Facile preparation of internally self-assembled lipid particles stabilized by carbon nanotubes

Patil-Sen, Y, Sadeghpour, A, Rappolt, M and Kulkarni, CV orcid iconORCID: 0000-0002-5621-4791 (2016) Facile preparation of internally self-assembled lipid particles stabilized by carbon nanotubes. Journal of Visualized Experiments (108). ISSN 1940-087X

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Official URL: http://dx.doi.org/10.3791/53489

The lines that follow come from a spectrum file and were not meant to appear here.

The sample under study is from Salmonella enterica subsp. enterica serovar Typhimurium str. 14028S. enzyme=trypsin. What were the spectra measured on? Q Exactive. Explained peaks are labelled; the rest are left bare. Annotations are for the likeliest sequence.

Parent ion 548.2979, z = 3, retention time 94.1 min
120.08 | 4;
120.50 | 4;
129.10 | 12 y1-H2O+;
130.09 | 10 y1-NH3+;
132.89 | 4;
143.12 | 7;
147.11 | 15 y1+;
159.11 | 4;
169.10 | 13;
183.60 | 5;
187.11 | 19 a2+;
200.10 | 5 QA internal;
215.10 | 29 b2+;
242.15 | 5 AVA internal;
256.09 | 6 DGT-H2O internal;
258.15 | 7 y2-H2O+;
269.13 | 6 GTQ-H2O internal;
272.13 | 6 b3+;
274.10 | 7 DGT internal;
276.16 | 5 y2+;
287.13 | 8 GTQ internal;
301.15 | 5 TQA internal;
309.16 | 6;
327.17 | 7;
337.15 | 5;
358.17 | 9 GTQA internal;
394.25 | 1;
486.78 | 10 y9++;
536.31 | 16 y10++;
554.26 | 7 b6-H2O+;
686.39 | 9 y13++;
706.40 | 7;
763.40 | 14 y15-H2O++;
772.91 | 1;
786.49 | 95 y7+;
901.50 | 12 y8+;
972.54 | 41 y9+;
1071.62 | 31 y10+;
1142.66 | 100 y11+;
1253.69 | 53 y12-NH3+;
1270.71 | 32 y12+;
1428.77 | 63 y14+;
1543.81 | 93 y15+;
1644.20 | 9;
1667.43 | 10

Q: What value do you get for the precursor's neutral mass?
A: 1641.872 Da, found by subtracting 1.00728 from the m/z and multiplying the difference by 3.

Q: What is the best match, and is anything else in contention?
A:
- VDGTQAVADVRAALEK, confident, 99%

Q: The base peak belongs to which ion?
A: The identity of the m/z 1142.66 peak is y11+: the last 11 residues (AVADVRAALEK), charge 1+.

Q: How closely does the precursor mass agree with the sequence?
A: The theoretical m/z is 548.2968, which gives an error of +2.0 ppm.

We present a facile method to prepare nanostructured lipid particles stabilized by carbon nanotubes (CNTs). Single-walled (pristine) and multi-walled (functionalized) CNTs are used as stabilizers to produce Pickering type oil-in-water (O/W) emulsions. Lipids namely, Dimodan U and Phytantriol are used as emulsifiers, which in excess water self-assemble into the bicontinuous cubic Pn3m phase. This highly viscous phase is fragmented into smaller particles using a probe ultrasonicator in presence of conventional surfactant stabilizers or CNTs as done here. Initially, the CNTs (powder form) are dispersed in water followed by further ultrasonication with the molten lipid to form the final emulsion. During this process the CNTs get coated with lipid molecules, which in turn are presumed to surround the lipid droplets to form a particulate emulsion that is stable for months. The average size of CNT-stabilized nanostructured lipid particles is in the submicron range, which compares well with the particles stabilized using conventional surfactants. Small angle X-ray scattering data confirms the retention of the original Pn3m cubic phase in the CNT-stabilized lipid dispersions as compared to the pure lipid phase (bulk state). Blue shift and lowering of the intensities in characteristic G and G' bands of CNTs observed in Raman spectroscopy characterize the interaction between CNT surface and lipid molecules. These results suggest that the interactions between the CNTs and lipids are responsible for their mutual stabilization in aqueous solutions As the concentrations of CNTs employed for stabilization are very low and lipid molecules are able to functionalize the CNTs, the toxicity of CNTs is expected to be insignificant while their biocompatibility is greatly enhanced. Hence the present approach finds a great potential in various biomedical applications, for instance, for developing hybrid nanocarrier systems for the delivery of multiple functional molecules as in combination therapy or polytherapy.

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